THE HIGH JEWELRY HOUSE PRESENTS ITS MOST RECENT PIECES WITH UNMISTAKABLE SCULPTURAL AESTHETICS AND NEW FRESH INSIGHTS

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Illustration by Ellie Rahim

From whichever angle we look at their creations, we end up at the same culminating point: the unique, identifiable style of Hemmerle.  You cannot mistake them for anything else. 

Is it the way Hemmerle sculpt their jewels – not just ‘design’ them? Or the way they look at the world – the diverse and complex, delicate and provocative beauty of it – and reinterpret this in their creations?

Perhaps it’s the way they don’t prioritize the ingredients of ‘classic’ high jewelry over intriguing, unconventional materials – ancient artefacts, rare woods, unusual combinations of precious and non-precious metals – to power up their imagination and creativity?

Or the overall aesthetic and philosophy of this fourth-generation family-run High Jewelry House?

One thing is for sure: gorgeous and timeless, Hemmerle’s creations continue to adorn and enrich the world of art and jewelry.

The Fall Viewing 2020 of their most recent collection is no exception.

At a time when most of us are being urged to stay at home, Hemmerle explores the air, light and spaces around us, and how we experience them.

The earrings I have picked for today play with the rich, temperamental autumn colors and textures, invoking all five senses: sight – where the metals and stones interplay in a complex architectural dance; sound – how they interact with the atmosphere around them; smell – of the dry, crispy autumn leaves and warm, spicy perfume; touch- the feel of the bold, structured shapes and surfaces; and taste – of ripe, luxuriantly sweet, late autumn fruit.

It takes all five senses – to evoke the exclusive aesthetic of the House of Hemmerle.

DIAMOND MAGIC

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CREATING DIAMONDS OUT OF THIN AIR

by Naomi Gryn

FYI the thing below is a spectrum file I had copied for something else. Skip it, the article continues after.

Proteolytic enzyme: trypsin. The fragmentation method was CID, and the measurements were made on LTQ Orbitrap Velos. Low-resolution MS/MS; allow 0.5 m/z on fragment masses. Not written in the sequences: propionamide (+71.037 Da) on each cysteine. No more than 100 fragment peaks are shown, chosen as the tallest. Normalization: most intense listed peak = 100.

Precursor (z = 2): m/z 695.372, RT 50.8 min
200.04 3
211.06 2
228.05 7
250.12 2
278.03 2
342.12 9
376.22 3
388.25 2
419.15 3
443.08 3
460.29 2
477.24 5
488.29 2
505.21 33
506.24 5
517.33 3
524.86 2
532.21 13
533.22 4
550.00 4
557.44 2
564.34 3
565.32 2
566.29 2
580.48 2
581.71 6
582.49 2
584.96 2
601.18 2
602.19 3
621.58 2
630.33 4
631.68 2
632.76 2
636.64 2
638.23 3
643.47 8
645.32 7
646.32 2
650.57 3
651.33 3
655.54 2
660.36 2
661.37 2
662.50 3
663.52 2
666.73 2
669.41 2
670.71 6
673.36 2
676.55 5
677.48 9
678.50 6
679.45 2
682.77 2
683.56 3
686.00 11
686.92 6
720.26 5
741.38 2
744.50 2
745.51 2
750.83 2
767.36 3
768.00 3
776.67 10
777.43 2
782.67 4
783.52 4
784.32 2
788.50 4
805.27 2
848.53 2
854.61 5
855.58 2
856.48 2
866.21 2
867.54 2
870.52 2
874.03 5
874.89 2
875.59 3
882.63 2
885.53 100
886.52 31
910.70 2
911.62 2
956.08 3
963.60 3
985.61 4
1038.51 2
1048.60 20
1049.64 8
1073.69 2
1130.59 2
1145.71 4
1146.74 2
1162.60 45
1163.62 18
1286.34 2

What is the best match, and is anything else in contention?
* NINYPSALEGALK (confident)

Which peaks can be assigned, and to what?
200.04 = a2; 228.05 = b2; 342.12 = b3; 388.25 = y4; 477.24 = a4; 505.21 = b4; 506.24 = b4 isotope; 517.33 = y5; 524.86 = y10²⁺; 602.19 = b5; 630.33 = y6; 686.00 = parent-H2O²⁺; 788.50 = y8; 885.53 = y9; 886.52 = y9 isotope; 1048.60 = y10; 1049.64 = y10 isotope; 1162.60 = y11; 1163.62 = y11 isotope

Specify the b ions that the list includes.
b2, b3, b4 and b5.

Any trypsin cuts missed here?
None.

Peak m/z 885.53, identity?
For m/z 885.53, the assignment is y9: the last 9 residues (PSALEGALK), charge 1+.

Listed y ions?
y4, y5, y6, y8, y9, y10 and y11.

Illustration by INCYCUBANS

Centuries before the miller’s daughter of Brothers Grimms’ Rumpelstiltskin fame was credited with spinning straw into gold, alchemists have been trying to turn everyday things into precious jewels. My own daughter loves Queen Munch and Queen Nibble by the poet Carol Ann Duffy, in which Queen Nibble makes necklaces out of raindrops. But this is not just the stuff of fairy tales.

Ruby was the first gem to be created in a laboratory by the French chemist, Auguste Verneuil in the 1880s using flame fusion. In 1955 Robert Wentorf Jr bought some crunchy peanut butter from his local food co-op in Niskayuna, New York. Back in his General Electric laboratory, he subjected the peanut butter to immense pressure and heat, transforming it into tiny crystals of diamond. This breakthrough technology could be applied to any carbon-rich material. Gem-quality diamonds were produced in a laboratory for the first time in 1971 and, in recent years, colorless synthetic diamonds have become commercially viable for the jewelry market.

Now, Ryan Shearman, who used to develop products for David Yurman’s Men’s Line, has founded Aether, a carbontech company that has successfully created the world’s first diamond out of air. This cutting-edge alchemist plans to start selling his company’s gems later this year.

Certified by the International Gemological Institute, Aether’s diamonds have the same standards as mined diamonds. Incredibly, they also help clean the environment: a two-carat Aether diamond offsets two and a half years’ worth of the average American’s carbon emissions. How many diamonds would it take to solve the climate crisis?